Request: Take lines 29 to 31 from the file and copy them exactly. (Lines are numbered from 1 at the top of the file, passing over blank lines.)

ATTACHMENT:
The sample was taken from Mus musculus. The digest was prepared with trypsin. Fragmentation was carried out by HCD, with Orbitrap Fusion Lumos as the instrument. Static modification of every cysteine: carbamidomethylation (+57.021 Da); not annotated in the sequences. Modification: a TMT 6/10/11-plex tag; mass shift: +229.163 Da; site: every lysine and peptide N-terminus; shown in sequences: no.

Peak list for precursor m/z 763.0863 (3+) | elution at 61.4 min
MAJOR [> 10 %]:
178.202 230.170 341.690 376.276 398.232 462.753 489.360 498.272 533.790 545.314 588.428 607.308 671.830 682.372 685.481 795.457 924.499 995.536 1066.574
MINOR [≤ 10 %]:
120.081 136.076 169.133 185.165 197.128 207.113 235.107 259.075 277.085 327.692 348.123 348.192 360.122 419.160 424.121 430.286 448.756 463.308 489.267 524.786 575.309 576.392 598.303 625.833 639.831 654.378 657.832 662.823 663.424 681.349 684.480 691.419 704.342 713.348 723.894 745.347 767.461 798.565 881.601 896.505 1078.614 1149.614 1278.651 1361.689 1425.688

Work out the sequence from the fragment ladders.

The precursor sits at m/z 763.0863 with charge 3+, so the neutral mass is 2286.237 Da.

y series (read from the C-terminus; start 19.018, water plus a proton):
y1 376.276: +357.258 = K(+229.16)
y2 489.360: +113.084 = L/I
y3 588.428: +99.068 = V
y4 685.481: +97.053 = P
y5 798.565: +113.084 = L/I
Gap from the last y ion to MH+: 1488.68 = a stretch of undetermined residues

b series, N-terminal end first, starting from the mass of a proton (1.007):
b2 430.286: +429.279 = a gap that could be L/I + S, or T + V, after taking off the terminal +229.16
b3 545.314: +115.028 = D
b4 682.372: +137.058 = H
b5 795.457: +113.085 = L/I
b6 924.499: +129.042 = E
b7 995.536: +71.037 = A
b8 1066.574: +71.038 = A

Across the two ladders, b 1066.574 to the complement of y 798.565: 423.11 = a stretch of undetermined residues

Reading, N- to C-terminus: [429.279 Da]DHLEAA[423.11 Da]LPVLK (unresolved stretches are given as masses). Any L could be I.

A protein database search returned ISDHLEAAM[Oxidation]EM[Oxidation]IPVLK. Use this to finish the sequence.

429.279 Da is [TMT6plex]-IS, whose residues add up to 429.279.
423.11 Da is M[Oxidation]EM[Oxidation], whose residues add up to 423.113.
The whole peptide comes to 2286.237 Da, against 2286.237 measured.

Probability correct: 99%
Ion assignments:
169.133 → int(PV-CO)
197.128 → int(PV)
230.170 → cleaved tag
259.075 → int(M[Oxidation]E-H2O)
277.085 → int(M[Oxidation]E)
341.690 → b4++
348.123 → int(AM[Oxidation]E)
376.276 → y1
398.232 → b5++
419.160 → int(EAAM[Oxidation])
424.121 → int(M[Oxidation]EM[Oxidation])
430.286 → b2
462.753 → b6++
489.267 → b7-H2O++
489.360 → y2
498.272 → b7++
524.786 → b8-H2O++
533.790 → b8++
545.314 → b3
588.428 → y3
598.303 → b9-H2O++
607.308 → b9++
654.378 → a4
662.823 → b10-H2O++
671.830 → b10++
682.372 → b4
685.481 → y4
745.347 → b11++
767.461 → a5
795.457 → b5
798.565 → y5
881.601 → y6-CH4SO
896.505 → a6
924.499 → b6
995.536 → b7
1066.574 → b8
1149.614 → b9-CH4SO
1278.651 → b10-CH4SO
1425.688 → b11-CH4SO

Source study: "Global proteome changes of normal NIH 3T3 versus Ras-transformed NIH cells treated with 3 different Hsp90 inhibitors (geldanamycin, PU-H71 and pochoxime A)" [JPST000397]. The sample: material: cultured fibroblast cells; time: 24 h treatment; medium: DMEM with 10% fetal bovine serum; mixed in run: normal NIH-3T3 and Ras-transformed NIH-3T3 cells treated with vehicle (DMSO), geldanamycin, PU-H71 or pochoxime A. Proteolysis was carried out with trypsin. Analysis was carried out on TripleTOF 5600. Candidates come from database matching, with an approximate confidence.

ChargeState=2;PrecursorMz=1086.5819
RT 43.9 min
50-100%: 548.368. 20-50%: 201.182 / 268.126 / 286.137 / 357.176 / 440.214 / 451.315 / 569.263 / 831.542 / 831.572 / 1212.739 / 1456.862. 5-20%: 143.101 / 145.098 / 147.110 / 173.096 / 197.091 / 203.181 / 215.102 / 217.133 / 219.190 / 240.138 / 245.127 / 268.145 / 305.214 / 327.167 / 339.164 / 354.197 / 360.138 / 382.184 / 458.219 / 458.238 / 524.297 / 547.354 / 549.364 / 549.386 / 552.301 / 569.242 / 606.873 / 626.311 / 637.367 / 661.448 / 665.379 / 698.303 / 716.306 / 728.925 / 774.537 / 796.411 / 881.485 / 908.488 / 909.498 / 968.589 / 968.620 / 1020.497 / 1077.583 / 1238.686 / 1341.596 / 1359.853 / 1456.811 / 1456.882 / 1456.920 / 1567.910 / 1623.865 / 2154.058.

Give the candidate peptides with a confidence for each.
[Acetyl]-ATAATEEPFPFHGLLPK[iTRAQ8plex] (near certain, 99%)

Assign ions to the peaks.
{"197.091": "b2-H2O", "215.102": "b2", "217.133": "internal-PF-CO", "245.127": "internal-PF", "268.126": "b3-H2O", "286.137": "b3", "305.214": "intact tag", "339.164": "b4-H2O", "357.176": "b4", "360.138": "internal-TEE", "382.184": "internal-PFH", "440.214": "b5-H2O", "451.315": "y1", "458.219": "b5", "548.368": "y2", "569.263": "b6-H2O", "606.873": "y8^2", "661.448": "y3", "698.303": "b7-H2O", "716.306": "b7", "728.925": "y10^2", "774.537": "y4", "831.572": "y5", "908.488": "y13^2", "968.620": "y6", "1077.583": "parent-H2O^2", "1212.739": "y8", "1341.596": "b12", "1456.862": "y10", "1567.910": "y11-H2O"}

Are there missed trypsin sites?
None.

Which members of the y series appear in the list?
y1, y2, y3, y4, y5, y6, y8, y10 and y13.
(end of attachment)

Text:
The whole peptide comes to 2286.237 Da, against 2286.237 measured.

Probability correct: 99%
Ion assignments: